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One day after botched call, Motor City takes higher road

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Armando Galarraga of the Detroit Tigers lost his bid for a perfect game Wednesday night with two outs in the ninth inning on a call that first base umpire Jim Joyce later admitted he blew.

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By Thomas Boswell
Friday, June 4, 2010

Baseball umpire Jim Joyce made a hideously incorrect ruling Wednesday night that cost Detroit Tigers pitcher Armando Galarraga one of the rarest achievements in the sport: a perfect game. But 15 hours later, when Galarraga made his way to home plate before Thursday afternoon's game to present his team's lineup card to Joyce, the umpire's reception was just as clear-cut.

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The fans in Detroit cheered, and baseball and sport had one of its most inspiring and least expected moments.

What next? World peace?

Galarraga appeared to have completed the 21st perfect game in major league history, when he stepped on first base well before Cleveland Indians runner Jason Donald for what would have been the game's final out. But Joyce ruled Donald safe, a call he admitted was a mistake after viewing television replays following the game.

When that admission and the courage to make it was acknowledged with cheers Thursday afternoon, Joyce's face stayed firm, but the tears of gratitude rolled at the Tigers' magnanimity. After the ump wiped his eyes, Galarraga gave him a slap on the back, and Joyce smacked him back, dugout gestures of respect, unmistakable. Hard men, tough game, we play again today. Joyce, you work the plate; just get all 300 calls right.

Fans of the recession-scalded Motor City brought themselves to cheer for a man who admitted his mistake, which had denied one of their own a perfect game, a feat accomplished just 20 times since 1858. And, everywhere, observers shook their heads that a thing that was so sad and screwed up late Wednesday night could, simply by good will and compassion, be turned into something sparklingly fresh, unexpectedly strong and best-of-baseball by Thursday afternoon.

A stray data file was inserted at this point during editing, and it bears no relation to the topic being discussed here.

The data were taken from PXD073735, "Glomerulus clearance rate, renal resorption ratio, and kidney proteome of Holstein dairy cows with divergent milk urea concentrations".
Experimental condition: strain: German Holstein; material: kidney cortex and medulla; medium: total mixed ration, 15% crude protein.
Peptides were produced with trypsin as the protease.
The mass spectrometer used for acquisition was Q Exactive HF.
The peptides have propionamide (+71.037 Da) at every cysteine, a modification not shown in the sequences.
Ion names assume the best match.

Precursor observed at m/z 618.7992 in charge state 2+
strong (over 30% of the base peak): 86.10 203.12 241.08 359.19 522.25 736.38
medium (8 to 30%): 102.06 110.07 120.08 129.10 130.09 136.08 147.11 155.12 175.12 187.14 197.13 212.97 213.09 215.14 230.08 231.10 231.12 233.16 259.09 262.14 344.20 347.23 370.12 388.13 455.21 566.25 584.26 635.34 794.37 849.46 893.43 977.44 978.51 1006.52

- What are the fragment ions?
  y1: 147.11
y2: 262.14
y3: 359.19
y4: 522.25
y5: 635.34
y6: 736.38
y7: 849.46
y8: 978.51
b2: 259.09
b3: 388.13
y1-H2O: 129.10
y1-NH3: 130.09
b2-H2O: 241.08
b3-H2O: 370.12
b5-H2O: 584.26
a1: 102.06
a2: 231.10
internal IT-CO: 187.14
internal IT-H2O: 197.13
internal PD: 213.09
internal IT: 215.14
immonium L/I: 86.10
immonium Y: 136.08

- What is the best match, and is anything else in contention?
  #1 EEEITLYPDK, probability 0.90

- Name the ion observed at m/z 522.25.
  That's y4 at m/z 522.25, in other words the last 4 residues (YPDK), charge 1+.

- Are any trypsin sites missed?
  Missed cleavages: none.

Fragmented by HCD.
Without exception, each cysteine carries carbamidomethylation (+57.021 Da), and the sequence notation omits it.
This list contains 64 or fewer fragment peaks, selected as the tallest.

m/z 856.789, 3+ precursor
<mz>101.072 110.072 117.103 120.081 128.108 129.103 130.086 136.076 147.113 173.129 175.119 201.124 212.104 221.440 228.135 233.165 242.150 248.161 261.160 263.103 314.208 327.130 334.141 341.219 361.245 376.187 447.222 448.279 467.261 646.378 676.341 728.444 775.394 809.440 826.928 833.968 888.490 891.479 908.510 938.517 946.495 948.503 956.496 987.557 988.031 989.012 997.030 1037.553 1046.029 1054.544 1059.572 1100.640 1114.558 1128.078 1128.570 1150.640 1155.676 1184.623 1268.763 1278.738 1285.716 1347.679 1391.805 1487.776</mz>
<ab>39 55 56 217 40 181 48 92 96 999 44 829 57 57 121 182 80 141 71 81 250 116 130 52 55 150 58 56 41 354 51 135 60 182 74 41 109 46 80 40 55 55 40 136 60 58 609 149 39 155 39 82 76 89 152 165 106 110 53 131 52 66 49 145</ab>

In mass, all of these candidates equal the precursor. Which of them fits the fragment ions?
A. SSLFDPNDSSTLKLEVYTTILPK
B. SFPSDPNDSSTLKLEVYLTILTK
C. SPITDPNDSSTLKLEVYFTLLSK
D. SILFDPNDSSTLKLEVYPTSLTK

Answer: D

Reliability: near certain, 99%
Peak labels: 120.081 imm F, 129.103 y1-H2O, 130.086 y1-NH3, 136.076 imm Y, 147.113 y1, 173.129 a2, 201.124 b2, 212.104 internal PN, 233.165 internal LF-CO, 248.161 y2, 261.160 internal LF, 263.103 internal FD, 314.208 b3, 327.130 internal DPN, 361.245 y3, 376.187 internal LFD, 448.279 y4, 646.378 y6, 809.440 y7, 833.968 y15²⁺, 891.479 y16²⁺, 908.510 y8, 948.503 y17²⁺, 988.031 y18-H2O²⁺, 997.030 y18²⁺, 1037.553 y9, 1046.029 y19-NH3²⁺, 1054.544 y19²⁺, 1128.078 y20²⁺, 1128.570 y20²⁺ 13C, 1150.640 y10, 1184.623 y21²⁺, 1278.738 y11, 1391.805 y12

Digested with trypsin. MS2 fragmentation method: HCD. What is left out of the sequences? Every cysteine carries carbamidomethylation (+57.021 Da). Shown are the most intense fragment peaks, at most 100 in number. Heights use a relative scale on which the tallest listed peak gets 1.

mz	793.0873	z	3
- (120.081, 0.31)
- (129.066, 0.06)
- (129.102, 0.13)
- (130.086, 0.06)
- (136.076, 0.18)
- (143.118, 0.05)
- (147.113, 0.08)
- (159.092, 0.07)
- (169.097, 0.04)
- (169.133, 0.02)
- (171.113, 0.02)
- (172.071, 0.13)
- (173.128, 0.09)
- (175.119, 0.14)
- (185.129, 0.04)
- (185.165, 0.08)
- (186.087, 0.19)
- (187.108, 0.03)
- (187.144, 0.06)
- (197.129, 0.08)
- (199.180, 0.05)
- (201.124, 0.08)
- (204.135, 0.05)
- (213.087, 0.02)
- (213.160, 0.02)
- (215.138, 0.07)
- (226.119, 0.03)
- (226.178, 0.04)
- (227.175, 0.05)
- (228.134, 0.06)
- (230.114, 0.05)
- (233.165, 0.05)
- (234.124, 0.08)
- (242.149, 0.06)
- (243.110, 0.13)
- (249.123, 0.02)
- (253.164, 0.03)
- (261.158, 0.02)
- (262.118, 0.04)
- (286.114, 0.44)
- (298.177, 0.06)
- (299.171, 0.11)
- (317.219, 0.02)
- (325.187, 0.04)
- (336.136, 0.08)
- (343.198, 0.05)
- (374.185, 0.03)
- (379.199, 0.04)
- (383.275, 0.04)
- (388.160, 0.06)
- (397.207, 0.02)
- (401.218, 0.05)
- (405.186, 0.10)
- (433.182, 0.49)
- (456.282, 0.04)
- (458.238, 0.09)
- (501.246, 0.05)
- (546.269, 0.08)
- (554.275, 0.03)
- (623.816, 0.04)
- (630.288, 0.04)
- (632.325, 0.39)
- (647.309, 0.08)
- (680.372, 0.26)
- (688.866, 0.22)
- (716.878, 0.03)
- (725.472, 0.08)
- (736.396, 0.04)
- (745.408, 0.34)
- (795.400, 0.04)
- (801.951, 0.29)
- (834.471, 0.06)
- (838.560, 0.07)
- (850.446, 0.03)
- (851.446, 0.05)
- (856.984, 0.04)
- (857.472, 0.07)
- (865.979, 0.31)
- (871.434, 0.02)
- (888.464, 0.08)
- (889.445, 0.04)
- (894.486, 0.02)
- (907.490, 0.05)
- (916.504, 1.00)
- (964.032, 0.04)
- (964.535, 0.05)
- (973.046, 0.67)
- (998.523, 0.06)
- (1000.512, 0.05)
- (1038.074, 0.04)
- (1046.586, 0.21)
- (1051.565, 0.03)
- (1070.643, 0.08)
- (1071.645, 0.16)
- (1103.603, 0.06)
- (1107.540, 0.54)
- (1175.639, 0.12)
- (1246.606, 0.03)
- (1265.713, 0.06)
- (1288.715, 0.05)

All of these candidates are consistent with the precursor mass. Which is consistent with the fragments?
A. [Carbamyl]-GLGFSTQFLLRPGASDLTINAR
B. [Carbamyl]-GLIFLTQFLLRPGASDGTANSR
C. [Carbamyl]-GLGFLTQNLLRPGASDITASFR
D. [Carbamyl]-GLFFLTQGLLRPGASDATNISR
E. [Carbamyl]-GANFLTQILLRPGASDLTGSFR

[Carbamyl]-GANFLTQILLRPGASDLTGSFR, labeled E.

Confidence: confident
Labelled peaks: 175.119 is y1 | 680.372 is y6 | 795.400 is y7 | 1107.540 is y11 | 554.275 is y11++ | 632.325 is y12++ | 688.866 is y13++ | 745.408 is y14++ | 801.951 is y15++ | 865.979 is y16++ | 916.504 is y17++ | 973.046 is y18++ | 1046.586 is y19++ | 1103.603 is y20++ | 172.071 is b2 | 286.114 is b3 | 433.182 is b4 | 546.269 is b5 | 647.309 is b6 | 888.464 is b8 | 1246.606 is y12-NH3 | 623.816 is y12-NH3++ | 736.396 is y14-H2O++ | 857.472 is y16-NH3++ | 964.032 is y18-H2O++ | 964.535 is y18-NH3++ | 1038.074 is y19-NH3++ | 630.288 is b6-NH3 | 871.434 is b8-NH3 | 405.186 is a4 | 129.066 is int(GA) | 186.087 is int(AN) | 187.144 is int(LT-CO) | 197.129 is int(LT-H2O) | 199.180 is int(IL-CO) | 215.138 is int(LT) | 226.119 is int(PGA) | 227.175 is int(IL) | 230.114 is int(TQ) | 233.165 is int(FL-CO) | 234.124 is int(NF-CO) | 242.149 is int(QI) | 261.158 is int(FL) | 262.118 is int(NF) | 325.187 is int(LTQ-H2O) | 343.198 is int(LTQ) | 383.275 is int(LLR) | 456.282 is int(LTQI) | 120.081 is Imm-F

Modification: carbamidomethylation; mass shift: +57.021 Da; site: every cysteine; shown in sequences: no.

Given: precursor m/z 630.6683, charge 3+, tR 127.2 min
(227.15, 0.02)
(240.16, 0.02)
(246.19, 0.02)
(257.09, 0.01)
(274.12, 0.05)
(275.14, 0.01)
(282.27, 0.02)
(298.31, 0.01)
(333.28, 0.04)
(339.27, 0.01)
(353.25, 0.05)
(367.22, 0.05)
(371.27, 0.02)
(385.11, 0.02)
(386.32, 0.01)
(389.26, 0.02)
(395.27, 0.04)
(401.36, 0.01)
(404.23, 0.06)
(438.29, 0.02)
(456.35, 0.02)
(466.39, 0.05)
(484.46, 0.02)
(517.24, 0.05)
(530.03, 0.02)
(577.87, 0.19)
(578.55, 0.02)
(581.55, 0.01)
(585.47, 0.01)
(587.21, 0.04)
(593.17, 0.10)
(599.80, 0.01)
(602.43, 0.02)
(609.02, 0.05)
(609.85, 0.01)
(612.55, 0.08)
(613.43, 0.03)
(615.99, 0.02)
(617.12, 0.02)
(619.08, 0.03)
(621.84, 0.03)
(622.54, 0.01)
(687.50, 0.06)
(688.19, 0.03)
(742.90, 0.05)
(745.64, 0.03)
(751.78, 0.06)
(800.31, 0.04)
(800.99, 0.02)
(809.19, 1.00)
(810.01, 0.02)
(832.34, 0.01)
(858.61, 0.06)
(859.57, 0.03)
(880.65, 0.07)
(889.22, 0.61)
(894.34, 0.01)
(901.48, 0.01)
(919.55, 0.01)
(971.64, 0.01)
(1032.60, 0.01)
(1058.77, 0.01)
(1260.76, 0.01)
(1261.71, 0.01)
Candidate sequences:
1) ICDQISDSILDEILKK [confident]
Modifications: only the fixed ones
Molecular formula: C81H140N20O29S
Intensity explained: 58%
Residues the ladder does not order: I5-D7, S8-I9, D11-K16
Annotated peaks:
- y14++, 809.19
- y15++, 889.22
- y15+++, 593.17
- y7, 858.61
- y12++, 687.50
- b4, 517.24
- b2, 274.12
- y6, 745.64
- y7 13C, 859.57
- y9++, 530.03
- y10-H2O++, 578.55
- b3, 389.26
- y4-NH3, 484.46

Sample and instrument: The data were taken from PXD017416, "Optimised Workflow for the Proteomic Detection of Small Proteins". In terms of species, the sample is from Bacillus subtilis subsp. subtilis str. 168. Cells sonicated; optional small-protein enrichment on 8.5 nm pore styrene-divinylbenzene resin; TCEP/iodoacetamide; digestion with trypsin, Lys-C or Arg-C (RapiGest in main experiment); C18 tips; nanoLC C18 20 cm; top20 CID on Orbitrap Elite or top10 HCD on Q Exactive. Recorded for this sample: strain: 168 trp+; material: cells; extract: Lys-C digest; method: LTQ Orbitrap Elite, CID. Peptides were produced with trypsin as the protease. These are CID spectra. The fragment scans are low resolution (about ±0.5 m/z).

In fairy tales, human decency transforms bad into good. Don't bet too much on that formula working tomorrow. But it did for one day. In an age of stage-managed news-conference remorse and corporate shirking of responsibility, the Galarraga Imperfecto now shines with a fresh-scrubbed sense of honor. Sometimes, maybe we can tell the difference between what matters and what doesn't.

Handed a baseball disaster Wednesday night, everyone showed the absolute best in themselves. In a kind of cascade effect, one person saw unexpected virtue in another and decided, "Well, I guess I can suck it up and do the right thing, too, if he can."

As soon as Joyce saw the replay of his horrible "safe" call at first base, which was wrong by two feet, the respected 22-year big league ump took full responsibility and even sought out Galarraga to apologize personally.

"I just missed the damn call. . . . This isn't 'a' call. This is a history call. And I kicked the [expletive] out of it," said Joyce, whose postgame stand-up accountability could be taped and delivered to BP headquarters. "I take pride in this job, and I took a perfect game away from that kid over there who worked his [butt] off all night."

Joyce also sought out Galarraga to apologize.

"I give a lot of credit to that guy. . . . You don't see an umpire, after the game, say, 'I'm sorry.' Nobody's perfect," said Galarraga, who for one night actually was.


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